Marsh concerned about ‘uptick’ in COVID spread rate

CHARLESTON, W.Va. — State Coronavirus Czar Dr. Clay Marsh expressed concern Monday that the state may be looking at another surge in COVID-19 cases.

Dr. Clay Marsh

Marsh, appearing in person at Gov. Jim Justice’s coronavirus media briefing, said the metric that measures rate of spread is showing an uptick in West Virginia.

“As we start to look at the present situation of COVID and present status of COVID in West Virginia, that is a bit concerning,” Marsh said.

Active COVID-19 cases were around 6,300 Monday. Active cases have been fluctuating between 6,300 and 7,300 in the past three weeks. Marsh said the state just isn’t seeing a major reduction in active cases.

State InterAgency Task Force Director Jim Hoyer said during Monday’s briefing there’s been a lot of analytical worker put into the spread rate and the task force trusts its findings. He said it is showing an upward trend.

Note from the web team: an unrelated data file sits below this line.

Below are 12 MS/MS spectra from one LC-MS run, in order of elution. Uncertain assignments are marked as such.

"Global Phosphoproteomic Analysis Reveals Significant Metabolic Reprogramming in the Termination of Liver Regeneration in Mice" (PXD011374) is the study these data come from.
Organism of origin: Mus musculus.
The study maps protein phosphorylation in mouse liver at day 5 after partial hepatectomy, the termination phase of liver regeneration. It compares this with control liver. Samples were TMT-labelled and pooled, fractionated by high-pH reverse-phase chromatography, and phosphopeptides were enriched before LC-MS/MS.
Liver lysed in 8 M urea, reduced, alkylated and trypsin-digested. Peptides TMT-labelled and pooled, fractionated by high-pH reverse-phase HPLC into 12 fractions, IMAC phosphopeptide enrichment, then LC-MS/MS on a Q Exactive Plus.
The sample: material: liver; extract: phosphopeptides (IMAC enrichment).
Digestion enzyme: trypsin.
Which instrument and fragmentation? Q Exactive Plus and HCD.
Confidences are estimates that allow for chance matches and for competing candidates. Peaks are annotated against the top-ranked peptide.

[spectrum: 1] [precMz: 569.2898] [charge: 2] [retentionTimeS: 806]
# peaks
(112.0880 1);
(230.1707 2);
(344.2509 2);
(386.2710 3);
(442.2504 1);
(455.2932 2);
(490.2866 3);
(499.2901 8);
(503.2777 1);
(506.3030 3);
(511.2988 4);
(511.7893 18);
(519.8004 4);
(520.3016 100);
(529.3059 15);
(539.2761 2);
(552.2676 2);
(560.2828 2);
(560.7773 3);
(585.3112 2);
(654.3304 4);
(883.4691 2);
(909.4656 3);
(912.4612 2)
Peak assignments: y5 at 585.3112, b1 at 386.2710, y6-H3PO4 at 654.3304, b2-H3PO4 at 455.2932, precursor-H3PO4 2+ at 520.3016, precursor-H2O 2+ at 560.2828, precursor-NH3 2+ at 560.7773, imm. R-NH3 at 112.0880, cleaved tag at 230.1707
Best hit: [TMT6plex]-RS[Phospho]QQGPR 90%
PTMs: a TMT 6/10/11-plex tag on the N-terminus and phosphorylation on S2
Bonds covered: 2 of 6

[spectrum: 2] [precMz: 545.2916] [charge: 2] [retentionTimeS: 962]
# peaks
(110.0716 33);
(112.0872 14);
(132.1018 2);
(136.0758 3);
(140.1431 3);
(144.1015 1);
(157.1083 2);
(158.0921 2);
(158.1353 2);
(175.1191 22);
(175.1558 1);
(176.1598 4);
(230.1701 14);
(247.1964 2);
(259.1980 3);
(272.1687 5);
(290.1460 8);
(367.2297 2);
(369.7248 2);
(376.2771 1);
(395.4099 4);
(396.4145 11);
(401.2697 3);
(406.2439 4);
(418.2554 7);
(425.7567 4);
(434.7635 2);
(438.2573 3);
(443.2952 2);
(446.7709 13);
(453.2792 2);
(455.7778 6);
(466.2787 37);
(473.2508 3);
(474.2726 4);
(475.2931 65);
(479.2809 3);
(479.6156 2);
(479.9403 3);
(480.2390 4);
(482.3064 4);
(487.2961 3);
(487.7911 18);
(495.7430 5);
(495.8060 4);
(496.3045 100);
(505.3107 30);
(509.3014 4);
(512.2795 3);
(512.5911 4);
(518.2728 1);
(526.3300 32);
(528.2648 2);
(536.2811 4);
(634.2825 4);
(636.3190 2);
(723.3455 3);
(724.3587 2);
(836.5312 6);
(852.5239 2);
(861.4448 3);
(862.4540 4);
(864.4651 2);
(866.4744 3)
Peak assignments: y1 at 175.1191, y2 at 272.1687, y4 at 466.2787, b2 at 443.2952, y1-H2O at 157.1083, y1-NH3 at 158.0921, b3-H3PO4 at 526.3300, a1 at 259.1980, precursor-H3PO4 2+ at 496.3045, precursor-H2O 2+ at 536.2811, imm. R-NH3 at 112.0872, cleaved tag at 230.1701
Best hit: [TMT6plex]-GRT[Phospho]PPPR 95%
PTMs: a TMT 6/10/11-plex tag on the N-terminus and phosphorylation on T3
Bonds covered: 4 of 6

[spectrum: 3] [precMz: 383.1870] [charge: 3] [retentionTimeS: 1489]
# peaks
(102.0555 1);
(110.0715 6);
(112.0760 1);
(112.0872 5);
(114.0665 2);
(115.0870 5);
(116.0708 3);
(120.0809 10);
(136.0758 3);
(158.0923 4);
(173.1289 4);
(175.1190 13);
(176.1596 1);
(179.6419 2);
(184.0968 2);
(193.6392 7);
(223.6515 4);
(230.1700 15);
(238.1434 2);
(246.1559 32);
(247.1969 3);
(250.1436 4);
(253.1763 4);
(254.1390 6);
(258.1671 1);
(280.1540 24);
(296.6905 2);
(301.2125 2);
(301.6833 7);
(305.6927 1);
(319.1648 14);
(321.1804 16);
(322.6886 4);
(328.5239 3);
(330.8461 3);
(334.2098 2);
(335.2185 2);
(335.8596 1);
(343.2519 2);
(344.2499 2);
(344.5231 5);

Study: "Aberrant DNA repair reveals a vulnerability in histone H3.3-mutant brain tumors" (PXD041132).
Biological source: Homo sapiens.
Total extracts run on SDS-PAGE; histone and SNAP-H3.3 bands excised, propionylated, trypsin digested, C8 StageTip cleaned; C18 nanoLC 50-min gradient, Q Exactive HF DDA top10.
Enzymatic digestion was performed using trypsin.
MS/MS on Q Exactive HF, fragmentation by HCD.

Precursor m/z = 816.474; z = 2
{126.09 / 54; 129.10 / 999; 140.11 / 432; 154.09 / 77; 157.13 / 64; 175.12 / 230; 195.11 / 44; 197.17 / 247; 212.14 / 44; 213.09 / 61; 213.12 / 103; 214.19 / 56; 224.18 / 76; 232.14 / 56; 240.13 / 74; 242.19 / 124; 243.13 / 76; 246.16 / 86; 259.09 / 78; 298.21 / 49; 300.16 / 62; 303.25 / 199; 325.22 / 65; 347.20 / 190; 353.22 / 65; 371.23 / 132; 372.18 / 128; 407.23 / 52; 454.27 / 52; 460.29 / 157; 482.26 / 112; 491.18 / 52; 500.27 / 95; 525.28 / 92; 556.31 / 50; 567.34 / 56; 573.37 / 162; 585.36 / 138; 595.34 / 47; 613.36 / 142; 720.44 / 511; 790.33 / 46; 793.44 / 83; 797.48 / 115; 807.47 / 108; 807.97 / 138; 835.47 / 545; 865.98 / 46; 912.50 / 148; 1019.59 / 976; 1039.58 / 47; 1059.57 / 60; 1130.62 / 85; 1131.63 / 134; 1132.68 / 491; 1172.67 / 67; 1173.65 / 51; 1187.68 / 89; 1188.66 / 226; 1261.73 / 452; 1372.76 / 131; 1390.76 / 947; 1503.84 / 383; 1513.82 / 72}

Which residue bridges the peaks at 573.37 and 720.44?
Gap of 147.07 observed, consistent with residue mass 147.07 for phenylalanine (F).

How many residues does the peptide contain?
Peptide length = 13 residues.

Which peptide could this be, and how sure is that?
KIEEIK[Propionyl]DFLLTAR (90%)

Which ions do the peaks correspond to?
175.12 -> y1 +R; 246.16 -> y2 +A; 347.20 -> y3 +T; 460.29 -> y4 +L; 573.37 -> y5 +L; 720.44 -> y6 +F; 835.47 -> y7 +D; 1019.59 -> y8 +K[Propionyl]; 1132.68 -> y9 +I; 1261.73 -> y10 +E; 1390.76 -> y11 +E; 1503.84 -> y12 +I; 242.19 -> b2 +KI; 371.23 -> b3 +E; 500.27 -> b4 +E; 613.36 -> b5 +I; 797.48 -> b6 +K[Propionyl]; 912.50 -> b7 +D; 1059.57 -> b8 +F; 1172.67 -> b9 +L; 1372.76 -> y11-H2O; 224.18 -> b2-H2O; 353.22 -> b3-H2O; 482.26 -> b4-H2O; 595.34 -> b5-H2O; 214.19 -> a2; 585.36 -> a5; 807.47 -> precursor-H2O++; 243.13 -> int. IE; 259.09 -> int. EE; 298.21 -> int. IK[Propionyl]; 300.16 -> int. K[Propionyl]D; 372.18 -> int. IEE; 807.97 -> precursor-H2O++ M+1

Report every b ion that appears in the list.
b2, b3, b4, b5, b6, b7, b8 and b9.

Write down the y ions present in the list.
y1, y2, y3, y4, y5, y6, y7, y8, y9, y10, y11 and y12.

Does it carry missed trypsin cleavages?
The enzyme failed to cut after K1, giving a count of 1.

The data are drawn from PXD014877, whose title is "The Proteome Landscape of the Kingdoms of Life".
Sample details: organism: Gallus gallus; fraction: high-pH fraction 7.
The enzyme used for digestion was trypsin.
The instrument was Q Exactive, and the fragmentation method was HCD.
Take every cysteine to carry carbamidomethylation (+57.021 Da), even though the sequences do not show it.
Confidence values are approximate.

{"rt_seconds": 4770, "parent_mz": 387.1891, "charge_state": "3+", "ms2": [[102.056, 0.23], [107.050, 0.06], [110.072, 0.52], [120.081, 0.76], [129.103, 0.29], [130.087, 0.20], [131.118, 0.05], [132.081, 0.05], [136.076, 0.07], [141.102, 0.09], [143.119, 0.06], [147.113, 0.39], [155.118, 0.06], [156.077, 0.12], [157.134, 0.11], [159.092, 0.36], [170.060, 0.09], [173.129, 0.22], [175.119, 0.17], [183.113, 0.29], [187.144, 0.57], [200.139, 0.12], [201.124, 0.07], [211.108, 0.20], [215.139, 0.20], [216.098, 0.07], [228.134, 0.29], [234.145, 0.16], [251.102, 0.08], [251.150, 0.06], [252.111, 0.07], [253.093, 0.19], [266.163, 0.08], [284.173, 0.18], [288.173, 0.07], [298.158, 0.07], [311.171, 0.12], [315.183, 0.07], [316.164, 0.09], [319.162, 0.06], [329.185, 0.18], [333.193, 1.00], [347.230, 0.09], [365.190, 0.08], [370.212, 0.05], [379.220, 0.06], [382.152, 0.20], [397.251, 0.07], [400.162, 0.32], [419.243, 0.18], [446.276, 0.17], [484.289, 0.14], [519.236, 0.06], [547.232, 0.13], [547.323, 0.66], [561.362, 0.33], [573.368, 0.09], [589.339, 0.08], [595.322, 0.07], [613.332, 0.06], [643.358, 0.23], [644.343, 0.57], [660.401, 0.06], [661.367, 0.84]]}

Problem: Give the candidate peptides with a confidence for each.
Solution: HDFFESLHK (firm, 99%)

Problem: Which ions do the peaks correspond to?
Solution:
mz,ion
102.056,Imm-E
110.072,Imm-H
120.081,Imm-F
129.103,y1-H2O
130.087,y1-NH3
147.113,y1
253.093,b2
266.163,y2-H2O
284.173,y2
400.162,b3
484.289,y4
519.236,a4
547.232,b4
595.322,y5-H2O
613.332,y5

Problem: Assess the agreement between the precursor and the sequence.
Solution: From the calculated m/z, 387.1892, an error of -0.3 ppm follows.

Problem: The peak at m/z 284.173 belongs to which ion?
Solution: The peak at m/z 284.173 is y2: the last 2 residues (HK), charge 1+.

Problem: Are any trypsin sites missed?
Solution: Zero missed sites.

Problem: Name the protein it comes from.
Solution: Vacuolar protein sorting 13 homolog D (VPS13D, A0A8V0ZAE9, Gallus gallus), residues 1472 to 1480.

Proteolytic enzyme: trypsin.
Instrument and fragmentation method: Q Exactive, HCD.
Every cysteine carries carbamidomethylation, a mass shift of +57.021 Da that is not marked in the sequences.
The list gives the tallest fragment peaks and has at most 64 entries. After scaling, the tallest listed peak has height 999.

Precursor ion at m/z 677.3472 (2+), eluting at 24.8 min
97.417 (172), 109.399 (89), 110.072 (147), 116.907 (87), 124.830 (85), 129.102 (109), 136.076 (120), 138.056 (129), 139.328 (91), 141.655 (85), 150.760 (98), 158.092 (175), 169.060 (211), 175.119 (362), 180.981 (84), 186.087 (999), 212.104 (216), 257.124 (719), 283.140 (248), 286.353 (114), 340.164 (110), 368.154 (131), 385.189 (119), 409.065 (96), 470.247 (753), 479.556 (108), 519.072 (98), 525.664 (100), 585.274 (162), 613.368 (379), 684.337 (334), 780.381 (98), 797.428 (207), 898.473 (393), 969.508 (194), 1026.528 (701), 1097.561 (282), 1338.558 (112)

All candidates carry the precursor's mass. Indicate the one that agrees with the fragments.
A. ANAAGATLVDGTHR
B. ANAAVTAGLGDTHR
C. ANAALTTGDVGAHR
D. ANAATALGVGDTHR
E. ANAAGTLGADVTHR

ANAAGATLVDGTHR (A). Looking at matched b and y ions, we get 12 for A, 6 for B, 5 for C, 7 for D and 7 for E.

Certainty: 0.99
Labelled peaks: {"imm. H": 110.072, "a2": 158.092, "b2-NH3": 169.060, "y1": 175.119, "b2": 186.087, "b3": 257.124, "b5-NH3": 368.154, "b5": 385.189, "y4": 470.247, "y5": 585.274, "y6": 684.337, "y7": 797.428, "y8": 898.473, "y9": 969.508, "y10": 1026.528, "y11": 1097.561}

“We know it is exceptionally accurate and effective and it tells us that we have hit a plateau again and particularly going into the winter months as more people are going inside–we must get more people vaccinated,” Hoyer said.

Marsh urged more older state residents to take advantage of booster shots. He said that of approximately 550,000 West Virginians over 50-years-old that have been fully vaccinated only approximately 45,000 have gotten the booster shot.

“That is a big difference,” Marsh said.

James Hoyer

He added the effectiveness of both the Pfizer and Moderna vaccines begin to decrease six months after the second shot. The time is shorter for the one dose Johnson & Johnson vaccine.

Marsh said the pandemic will stick around unless more residents get vaccinated including the booster shots.

“For us to make COVID-19 an endemic problem, a yearly problem like the flu is, we would need 85% to 90% of our population to be fully vaccinated,” Marsh said. “We are far away from that in West Virginia and we are far away from that in our country.”

As it has been for months, there are vaccinations occurring daily in the state but more are needed, Hoyer said.

“We continue to have over the last week about 0.2% a day increase in first doses of those over the age of 18 and while that is an encouraging trend, it is not fast enough,” Hoyer said.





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